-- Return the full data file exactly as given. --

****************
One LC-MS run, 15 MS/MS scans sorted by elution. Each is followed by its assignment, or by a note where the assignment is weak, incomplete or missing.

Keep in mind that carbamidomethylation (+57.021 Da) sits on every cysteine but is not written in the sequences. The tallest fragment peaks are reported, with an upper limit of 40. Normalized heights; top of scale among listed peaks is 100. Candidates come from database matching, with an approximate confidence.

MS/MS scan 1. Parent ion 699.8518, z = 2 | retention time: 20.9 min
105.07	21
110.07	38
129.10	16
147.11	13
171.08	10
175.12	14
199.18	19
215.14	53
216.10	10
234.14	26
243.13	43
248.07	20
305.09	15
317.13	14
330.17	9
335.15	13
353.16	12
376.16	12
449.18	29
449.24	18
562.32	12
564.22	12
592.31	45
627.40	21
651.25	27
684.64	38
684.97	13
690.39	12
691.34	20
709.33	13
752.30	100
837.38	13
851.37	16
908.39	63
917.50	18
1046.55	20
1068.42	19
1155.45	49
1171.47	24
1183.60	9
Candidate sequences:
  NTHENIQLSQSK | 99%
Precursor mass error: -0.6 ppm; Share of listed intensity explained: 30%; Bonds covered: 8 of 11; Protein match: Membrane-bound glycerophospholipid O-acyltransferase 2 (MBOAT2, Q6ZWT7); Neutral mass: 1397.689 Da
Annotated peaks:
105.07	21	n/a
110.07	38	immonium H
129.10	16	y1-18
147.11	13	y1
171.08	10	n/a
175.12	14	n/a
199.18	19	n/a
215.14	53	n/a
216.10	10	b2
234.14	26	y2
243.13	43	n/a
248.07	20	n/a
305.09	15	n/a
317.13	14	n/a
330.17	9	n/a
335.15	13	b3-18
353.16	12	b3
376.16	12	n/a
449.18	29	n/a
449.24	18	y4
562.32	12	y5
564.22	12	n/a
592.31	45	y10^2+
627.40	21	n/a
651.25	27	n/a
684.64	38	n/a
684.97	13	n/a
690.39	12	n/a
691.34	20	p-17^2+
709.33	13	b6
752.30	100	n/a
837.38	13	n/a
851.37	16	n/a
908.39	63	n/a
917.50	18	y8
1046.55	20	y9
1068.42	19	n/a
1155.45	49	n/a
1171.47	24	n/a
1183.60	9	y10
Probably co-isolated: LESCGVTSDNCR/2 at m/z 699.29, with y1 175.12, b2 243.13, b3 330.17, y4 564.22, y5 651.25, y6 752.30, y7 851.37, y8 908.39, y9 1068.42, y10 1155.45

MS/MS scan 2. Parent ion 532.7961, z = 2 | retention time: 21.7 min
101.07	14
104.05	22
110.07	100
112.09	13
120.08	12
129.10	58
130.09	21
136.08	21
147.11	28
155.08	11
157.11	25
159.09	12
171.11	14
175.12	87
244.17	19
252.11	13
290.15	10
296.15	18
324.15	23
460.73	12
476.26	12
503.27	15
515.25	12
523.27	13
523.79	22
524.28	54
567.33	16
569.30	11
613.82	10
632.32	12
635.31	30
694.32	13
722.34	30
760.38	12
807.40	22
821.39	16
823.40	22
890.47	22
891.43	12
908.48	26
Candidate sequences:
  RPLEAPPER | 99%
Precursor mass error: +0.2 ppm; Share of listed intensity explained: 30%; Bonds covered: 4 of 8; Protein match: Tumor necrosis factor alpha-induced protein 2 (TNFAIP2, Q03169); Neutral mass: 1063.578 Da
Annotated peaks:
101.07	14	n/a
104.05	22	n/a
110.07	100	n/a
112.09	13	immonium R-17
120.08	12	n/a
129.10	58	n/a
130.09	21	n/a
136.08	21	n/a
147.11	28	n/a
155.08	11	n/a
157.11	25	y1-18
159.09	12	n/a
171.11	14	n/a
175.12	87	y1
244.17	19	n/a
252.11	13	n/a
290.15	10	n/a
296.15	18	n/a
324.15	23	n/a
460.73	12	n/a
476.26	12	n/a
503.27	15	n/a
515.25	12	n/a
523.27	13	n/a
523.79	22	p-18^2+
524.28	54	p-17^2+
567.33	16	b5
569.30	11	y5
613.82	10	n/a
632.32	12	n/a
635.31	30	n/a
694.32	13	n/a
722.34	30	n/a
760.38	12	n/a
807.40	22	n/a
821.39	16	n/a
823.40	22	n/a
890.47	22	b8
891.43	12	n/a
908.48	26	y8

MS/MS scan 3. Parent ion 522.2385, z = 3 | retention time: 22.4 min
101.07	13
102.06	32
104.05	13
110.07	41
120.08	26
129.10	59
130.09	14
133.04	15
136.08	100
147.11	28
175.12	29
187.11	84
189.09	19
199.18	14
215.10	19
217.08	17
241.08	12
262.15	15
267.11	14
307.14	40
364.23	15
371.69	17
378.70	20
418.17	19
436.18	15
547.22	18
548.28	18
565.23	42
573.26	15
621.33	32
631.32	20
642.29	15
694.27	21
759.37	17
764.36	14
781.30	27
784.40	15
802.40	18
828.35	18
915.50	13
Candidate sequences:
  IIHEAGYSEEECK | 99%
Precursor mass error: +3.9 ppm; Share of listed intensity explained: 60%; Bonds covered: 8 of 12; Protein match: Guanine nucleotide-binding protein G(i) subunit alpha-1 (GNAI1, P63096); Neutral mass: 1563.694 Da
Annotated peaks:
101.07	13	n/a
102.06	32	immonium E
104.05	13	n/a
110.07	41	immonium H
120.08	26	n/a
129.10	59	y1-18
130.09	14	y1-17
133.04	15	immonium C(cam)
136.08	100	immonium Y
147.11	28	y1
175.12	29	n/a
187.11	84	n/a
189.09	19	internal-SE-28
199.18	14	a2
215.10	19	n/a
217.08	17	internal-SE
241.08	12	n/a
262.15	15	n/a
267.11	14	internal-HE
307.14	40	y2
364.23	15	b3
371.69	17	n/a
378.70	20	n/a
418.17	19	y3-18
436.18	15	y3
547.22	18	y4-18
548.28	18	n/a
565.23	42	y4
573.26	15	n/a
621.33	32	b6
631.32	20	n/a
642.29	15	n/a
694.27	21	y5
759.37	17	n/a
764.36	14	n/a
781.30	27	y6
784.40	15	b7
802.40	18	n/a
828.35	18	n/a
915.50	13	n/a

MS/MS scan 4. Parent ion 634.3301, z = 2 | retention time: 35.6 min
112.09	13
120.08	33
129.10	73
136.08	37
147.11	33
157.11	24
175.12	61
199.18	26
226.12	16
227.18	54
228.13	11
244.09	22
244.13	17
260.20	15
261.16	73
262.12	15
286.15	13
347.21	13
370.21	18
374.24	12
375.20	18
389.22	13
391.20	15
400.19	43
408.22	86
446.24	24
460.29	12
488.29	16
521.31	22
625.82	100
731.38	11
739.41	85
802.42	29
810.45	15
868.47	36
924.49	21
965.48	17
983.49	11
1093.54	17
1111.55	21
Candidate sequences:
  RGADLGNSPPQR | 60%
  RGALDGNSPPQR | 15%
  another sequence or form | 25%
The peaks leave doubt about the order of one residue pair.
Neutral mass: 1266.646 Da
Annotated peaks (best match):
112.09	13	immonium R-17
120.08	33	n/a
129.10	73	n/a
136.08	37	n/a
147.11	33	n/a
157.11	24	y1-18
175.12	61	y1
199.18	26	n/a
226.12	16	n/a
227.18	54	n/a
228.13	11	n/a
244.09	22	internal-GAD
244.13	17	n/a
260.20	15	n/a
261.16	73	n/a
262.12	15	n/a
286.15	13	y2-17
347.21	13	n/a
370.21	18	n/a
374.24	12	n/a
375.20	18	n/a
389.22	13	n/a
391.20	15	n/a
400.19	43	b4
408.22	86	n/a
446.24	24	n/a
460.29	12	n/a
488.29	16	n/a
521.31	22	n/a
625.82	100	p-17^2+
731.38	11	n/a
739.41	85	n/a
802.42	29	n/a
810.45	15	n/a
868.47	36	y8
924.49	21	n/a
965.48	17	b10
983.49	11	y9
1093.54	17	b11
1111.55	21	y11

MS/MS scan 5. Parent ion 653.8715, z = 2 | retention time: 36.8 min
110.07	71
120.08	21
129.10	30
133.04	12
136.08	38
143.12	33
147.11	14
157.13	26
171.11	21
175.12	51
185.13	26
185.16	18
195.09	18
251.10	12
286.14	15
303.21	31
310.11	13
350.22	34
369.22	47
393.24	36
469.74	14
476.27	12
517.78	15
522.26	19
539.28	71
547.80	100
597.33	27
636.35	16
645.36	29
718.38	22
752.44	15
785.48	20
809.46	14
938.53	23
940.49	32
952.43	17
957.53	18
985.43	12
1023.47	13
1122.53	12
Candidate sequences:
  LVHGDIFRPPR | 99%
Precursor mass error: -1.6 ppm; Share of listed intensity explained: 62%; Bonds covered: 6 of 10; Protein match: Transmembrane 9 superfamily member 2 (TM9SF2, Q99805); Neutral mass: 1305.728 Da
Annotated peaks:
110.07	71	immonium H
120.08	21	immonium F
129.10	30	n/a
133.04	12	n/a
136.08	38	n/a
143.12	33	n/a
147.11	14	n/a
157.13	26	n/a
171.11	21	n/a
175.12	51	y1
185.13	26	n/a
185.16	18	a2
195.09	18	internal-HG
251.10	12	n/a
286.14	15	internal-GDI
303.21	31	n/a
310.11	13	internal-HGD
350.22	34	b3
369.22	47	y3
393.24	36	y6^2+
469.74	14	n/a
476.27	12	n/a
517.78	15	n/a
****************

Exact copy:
One LC-MS run, 15 MS/MS scans sorted by elution. Each is followed by its assignment, or by a note where the assignment is weak, incomplete or missing.

Keep in mind that carbamidomethylation (+57.021 Da) sits on every cysteine but is not written in the sequences. The tallest fragment peaks are reported, with an upper limit of 40. Normalized heights; top of scale among listed peaks is 100. Candidates come from database matching, with an approximate confidence.

MS/MS scan 1. Parent ion 699.8518, z = 2 | retention time: 20.9 min
105.07	21
110.07	38
129.10	16
147.11	13
171.08	10
175.12	14
199.18	19
215.14	53
216.10	10
234.14	26
243.13	43
248.07	20
305.09	15
317.13	14
330.17	9
335.15	13
353.16	12
376.16	12
449.18	29
449.24	18
562.32	12
564.22	12
592.31	45
627.40	21
651.25	27
684.64	38
684.97	13
690.39	12
691.34	20
709.33	13
752.30	100
837.38	13
851.37	16
908.39	63
917.50	18
1046.55	20
1068.42	19
1155.45	49
1171.47	24
1183.60	9
Candidate sequences:
  NTHENIQLSQSK | 99%
Precursor mass error: -0.6 ppm; Share of listed intensity explained: 30%; Bonds covered: 8 of 11; Protein match: Membrane-bound glycerophospholipid O-acyltransferase 2 (MBOAT2, Q6ZWT7); Neutral mass: 1397.689 Da
Annotated peaks:
105.07	21	n/a
110.07	38	immonium H
129.10	16	y1-18
147.11	13	y1
171.08	10	n/a
175.12	14	n/a
199.18	19	n/a
215.14	53	n/a
216.10	10	b2
234.14	26	y2
243.13	43	n/a
248.07	20	n/a
305.09	15	n/a
317.13	14	n/a
330.17	9	n/a
335.15	13	b3-18
353.16	12	b3
376.16	12	n/a
449.18	29	n/a
449.24	18	y4
562.32	12	y5
564.22	12	n/a
592.31	45	y10^2+
627.40	21	n/a
651.25	27	n/a
684.64	38	n/a
684.97	13	n/a
690.39	12	n/a
691.34	20	p-17^2+
709.33	13	b6
752.30	100	n/a
837.38	13	n/a
851.37	16	n/a
908.39	63	n/a
917.50	18	y8
1046.55	20	y9
1068.42	19	n/a
1155.45	49	n/a
1171.47	24	n/a
1183.60	9	y10
Probably co-isolated: LESCGVTSDNCR/2 at m/z 699.29, with y1 175.12, b2 243.13, b3 330.17, y4 564.22, y5 651.25, y6 752.30, y7 851.37, y8 908.39, y9 1068.42, y10 1155.45

MS/MS scan 2. Parent ion 532.7961, z = 2 | retention time: 21.7 min
101.07	14
104.05	22
110.07	100
112.09	13
120.08	12
129.10	58
130.09	21
136.08	21
147.11	28
155.08	11
157.11	25
159.09	12
171.11	14
175.12	87
244.17	19
252.11	13
290.15	10
296.15	18
324.15	23
460.73	12
476.26	12
503.27	15
515.25	12
523.27	13
523.79	22
524.28	54
567.33	16
569.30	11
613.82	10
632.32	12
635.31	30
694.32	13
722.34	30
760.38	12
807.40	22
821.39	16
823.40	22
890.47	22
891.43	12
908.48	26
Candidate sequences:
  RPLEAPPER | 99%
Precursor mass error: +0.2 ppm; Share of listed intensity explained: 30%; Bonds covered: 4 of 8; Protein match: Tumor necrosis factor alpha-induced protein 2 (TNFAIP2, Q03169); Neutral mass: 1063.578 Da
Annotated peaks:
101.07	14	n/a
104.05	22	n/a
110.07	100	n/a
112.09	13	immonium R-17
120.08	12	n/a
129.10	58	n/a
130.09	21	n/a
136.08	21	n/a
147.11	28	n/a
155.08	11	n/a
157.11	25	y1-18
159.09	12	n/a
171.11	14	n/a
175.12	87	y1
244.17	19	n/a
252.11	13	n/a
290.15	10	n/a
296.15	18	n/a
324.15	23	n/a
460.73	12	n/a
476.26	12	n/a
503.27	15	n/a
515.25	12	n/a
523.27	13	n/a
523.79	22	p-18^2+
524.28	54	p-17^2+
567.33	16	b5
569.30	11	y5
613.82	10	n/a
632.32	12	n/a
635.31	30	n/a
694.32	13	n/a
722.34	30	n/a
760.38	12	n/a
807.40	22	n/a
821.39	16	n/a
823.40	22	n/a
890.47	22	b8
891.43	12	n/a
908.48	26	y8

MS/MS scan 3. Parent ion 522.2385, z = 3 | retention time: 22.4 min
101.07	13
102.06	32
104.05	13
110.07	41
120.08	26
129.10	59
130.09	14
133.04	15
136.08	100
147.11	28
175.12	29
187.11	84
189.09	19
199.18	14
215.10	19
217.08	17
241.08	12
262.15	15
267.11	14
307.14	40
364.23	15
371.69	17
378.70	20
418.17	19
436.18	15
547.22	18
548.28	18
565.23	42
573.26	15
621.33	32
631.32	20
642.29	15
694.27	21
759.37	17
764.36	14
781.30	27
784.40	15
802.40	18
828.35	18
915.50	13
Candidate sequences:
  IIHEAGYSEEECK | 99%
Precursor mass error: +3.9 ppm; Share of listed intensity explained: 60%; Bonds covered: 8 of 12; Protein match: Guanine nucleotide-binding protein G(i) subunit alpha-1 (GNAI1, P63096); Neutral mass: 1563.694 Da
Annotated peaks:
101.07	13	n/a
102.06	32	immonium E
104.05	13	n/a
110.07	41	immonium H
120.08	26	n/a
129.10	59	y1-18
130.09	14	y1-17
133.04	15	immonium C(cam)
136.08	100	immonium Y
147.11	28	y1
175.12	29	n/a
187.11	84	n/a
189.09	19	internal-SE-28
199.18	14	a2
215.10	19	n/a
217.08	17	internal-SE
241.08	12	n/a
262.15	15	n/a
267.11	14	internal-HE
307.14	40	y2
364.23	15	b3
371.69	17	n/a
378.70	20	n/a
418.17	19	y3-18
436.18	15	y3
547.22	18	y4-18
548.28	18	n/a
565.23	42	y4
573.26	15	n/a
621.33	32	b6
631.32	20	n/a
642.29	15	n/a
694.27	21	y5
759.37	17	n/a
764.36	14	n/a
781.30	27	y6
784.40	15	b7
802.40	18	n/a
828.35	18	n/a
915.50	13	n/a

MS/MS scan 4. Parent ion 634.3301, z = 2 | retention time: 35.6 min
112.09	13
120.08	33
129.10	73
136.08	37
147.11	33
157.11	24
175.12	61
199.18	26
226.12	16
227.18	54
228.13	11
244.09	22
244.13	17
260.20	15
261.16	73
262.12	15
286.15	13
347.21	13
370.21	18
374.24	12
375.20	18
389.22	13
391.20	15
400.19	43
408.22	86
446.24	24
460.29	12
488.29	16
521.31	22
625.82	100
731.38	11
739.41	85
802.42	29
810.45	15
868.47	36
924.49	21
965.48	17
983.49	11
1093.54	17
1111.55	21
Candidate sequences:
  RGADLGNSPPQR | 60%
  RGALDGNSPPQR | 15%
  another sequence or form | 25%
The peaks leave doubt about the order of one residue pair.
Neutral mass: 1266.646 Da
Annotated peaks (best match):
112.09	13	immonium R-17
120.08	33	n/a
129.10	73	n/a
136.08	37	n/a
147.11	33	n/a
157.11	24	y1-18
175.12	61	y1
199.18	26	n/a
226.12	16	n/a
227.18	54	n/a
228.13	11	n/a
244.09	22	internal-GAD
244.13	17	n/a
260.20	15	n/a
261.16	73	n/a
262.12	15	n/a
286.15	13	y2-17
347.21	13	n/a
370.21	18	n/a
374.24	12	n/a
375.20	18	n/a
389.22	13	n/a
391.20	15	n/a
400.19	43	b4
408.22	86	n/a
446.24	24	n/a
460.29	12	n/a
488.29	16	n/a
521.31	22	n/a
625.82	100	p-17^2+
731.38	11	n/a
739.41	85	n/a
802.42	29	n/a
810.45	15	n/a
868.47	36	y8
924.49	21	n/a
965.48	17	b10
983.49	11	y9
1093.54	17	b11
1111.55	21	y11

MS/MS scan 5. Parent ion 653.8715, z = 2 | retention time: 36.8 min
110.07	71
120.08	21
129.10	30
133.04	12
136.08	38
143.12	33
147.11	14
157.13	26
171.11	21
175.12	51
185.13	26
185.16	18
195.09	18
251.10	12
286.14	15
303.21	31
310.11	13
350.22	34
369.22	47
393.24	36
469.74	14
476.27	12
517.78	15
522.26	19
539.28	71
547.80	100
597.33	27
636.35	16
645.36	29
718.38	22
752.44	15
785.48	20
809.46	14
938.53	23
940.49	32
952.43	17
957.53	18
985.43	12
1023.47	13
1122.53	12
Candidate sequences:
  LVHGDIFRPPR | 99%
Precursor mass error: -1.6 ppm; Share of listed intensity explained: 62%; Bonds covered: 6 of 10; Protein match: Transmembrane 9 superfamily member 2 (TM9SF2, Q99805); Neutral mass: 1305.728 Da
Annotated peaks:
110.07	71	immonium H
120.08	21	immonium F
129.10	30	n/a
133.04	12	n/a
136.08	38	n/a
143.12	33	n/a
147.11	14	n/a
157.13	26	n/a
171.11	21	n/a
175.12	51	y1
185.13	26	n/a
185.16	18	a2
195.09	18	internal-HG
251.10	12	n/a
286.14	15	internal-GDI
303.21	31	n/a
310.11	13	internal-HGD
350.22	34	b3
369.22	47	y3
393.24	36	y6^2+
469.74	14	n/a
476.27	12	n/a
517.78	15	n/a